Chief Digital and Information Officer at Leeds Teaching Hospital NHS Trust, Richard Corbridge, is leading a newly launched campaign called 'Axe the Fax', aiming to remove 95% of the Trust's fax machines by January 1st 2019, after all machines and their purposes have been identified. They will then be replaced by more modern systems.
Corbridge commented: "We don't underestimate the enormity of the challenge to remove all the machines in such a short time frame, but we simply cannot afford to continue living in the dark ages. The campaign aims to empower staff rather than disarm them and so far the feedback has been positive.
"Staff are recognising that on the one hand we have hugely innovative technology being implemented in the Trust and on the other we have technology that hasn't existed for decades in other industries."
There are currently 340 fax machines used by the trust, but 20 machines have already been 'axed'. The move follows remarks made by the Health Secretary, Matt Hancock, during a keynote speech in Manchester last week that outdated IT systems and processes (including fax machines) are "downright dangerous".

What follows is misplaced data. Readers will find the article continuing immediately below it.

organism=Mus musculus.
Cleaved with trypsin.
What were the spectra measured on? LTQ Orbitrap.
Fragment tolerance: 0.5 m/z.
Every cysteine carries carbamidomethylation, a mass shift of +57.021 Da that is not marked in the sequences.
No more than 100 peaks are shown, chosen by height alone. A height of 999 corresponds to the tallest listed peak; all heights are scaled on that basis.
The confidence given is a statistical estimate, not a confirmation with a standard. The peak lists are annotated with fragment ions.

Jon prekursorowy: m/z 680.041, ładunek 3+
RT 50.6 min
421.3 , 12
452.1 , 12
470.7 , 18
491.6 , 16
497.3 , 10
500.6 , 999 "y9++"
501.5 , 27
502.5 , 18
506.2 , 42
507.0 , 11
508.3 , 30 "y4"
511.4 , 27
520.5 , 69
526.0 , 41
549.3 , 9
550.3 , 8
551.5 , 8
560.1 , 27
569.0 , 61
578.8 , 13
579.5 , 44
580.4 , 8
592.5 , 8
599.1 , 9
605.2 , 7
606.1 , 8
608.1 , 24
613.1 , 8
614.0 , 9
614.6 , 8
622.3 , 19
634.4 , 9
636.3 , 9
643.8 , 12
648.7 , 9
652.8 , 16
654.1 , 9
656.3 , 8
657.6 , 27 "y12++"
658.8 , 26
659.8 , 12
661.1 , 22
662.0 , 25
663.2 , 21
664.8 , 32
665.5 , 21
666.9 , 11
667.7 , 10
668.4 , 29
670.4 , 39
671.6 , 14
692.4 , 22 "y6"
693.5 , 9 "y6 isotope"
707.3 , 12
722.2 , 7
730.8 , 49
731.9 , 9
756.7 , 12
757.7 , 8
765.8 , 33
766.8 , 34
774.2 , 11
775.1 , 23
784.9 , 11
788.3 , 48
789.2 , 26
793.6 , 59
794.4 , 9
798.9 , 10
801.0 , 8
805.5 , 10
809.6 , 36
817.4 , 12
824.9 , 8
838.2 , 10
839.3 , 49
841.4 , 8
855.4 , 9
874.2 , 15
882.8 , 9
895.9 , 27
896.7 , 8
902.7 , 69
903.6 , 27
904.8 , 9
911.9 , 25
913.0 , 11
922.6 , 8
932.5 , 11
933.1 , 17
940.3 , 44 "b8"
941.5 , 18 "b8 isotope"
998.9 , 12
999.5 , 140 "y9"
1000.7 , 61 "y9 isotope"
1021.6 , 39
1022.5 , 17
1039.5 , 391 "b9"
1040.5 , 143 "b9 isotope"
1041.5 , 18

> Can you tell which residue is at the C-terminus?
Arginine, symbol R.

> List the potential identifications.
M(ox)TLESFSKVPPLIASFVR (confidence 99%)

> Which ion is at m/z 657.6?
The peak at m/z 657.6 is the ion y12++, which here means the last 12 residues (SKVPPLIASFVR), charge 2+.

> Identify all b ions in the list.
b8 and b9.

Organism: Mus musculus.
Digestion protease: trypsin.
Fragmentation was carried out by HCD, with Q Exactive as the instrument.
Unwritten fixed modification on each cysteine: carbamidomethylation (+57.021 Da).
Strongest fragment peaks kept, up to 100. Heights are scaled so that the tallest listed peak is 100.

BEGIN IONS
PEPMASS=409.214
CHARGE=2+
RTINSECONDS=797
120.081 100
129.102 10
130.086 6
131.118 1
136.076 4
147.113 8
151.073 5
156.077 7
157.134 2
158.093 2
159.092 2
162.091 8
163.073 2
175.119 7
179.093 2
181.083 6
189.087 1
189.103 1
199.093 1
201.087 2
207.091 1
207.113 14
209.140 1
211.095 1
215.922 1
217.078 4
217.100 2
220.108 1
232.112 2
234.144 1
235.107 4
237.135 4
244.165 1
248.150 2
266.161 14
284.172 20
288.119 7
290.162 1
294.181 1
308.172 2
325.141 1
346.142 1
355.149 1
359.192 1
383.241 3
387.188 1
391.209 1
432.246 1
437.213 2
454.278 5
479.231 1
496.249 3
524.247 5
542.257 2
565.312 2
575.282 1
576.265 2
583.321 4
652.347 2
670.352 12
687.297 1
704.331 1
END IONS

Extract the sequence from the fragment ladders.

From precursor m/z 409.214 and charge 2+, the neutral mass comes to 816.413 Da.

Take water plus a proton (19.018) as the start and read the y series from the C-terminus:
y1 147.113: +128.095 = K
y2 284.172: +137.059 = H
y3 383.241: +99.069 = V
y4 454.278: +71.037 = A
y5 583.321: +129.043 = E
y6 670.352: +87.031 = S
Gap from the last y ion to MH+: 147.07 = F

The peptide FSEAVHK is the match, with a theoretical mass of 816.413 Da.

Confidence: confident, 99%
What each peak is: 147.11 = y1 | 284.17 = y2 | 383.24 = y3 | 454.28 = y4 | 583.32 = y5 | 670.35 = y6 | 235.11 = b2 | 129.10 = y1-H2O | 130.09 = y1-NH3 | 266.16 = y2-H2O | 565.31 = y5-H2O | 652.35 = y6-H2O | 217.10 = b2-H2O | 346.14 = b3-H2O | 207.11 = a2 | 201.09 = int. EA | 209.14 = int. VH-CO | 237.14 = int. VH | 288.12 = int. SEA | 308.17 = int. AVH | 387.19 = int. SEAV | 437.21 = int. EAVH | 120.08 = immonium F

In spite of this, a recent report highlighted the NHS as the world's biggest purchaser of fax machines, with over 9,000 still in use across the health service.
What is set to replace them? Corbridge said: "The use of nhs.net is far more secure and safe than the use of faxes. We are aiming to help services safely decommission their faxes and move to email in the first instance and take it from there."
The campaign highlights the continued reliance across the NHS on antiquated methods, where more up to date, innovative means exist.
Much of the NHS is still heavily reliant on paper based systems, and the Axe the Fax initiative is just one element of the huge task that is dragging the health service into the modern day.